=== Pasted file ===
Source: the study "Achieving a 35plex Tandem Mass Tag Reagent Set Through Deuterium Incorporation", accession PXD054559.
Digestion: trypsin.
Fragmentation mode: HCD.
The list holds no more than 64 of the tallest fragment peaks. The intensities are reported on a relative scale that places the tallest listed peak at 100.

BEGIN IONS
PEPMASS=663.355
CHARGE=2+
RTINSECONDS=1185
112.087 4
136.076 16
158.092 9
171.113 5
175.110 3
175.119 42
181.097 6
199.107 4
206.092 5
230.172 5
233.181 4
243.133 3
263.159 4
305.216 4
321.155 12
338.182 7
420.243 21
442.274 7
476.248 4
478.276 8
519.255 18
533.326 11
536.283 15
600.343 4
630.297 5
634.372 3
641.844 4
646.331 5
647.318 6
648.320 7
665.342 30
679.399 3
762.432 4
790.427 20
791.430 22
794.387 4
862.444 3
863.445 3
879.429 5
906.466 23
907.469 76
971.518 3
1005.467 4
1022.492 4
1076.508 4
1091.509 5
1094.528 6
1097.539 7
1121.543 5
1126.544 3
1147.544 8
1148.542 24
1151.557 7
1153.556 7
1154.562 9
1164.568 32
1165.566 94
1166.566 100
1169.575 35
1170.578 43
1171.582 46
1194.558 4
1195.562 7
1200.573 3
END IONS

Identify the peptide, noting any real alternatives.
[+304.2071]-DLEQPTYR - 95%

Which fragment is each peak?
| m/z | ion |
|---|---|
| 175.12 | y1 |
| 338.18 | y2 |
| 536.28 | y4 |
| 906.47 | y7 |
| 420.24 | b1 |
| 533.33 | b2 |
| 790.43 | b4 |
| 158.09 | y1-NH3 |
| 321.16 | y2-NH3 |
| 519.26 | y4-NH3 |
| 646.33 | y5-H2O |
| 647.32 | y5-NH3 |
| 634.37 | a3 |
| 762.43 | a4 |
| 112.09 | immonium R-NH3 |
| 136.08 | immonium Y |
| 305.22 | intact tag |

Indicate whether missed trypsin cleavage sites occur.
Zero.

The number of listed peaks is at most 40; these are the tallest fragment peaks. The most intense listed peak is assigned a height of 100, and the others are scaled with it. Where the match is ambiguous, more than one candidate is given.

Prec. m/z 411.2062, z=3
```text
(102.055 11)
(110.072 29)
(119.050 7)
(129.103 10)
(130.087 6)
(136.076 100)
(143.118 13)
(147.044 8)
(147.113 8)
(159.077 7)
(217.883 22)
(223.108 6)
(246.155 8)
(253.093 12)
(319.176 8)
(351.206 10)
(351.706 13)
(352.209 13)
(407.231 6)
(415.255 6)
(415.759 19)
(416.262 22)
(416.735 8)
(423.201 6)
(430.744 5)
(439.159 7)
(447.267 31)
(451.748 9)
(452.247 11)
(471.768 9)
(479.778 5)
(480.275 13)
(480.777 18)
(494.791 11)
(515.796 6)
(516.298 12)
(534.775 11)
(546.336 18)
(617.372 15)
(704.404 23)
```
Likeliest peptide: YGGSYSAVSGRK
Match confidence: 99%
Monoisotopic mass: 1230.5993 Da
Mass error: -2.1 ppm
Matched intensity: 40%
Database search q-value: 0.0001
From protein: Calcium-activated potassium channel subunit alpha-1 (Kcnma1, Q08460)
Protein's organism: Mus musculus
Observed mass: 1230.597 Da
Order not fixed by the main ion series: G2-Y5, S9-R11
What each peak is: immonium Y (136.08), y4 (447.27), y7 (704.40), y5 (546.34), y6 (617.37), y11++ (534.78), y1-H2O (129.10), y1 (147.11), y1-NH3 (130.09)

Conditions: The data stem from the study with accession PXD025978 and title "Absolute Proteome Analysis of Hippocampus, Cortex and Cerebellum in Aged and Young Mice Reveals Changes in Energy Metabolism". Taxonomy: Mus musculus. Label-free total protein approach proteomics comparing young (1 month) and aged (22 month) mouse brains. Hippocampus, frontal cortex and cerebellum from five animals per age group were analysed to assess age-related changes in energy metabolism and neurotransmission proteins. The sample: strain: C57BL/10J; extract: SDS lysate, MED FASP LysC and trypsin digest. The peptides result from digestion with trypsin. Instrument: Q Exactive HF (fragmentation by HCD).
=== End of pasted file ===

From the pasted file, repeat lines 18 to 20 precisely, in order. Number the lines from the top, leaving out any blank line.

230.172 5
233.181 4
243.133 3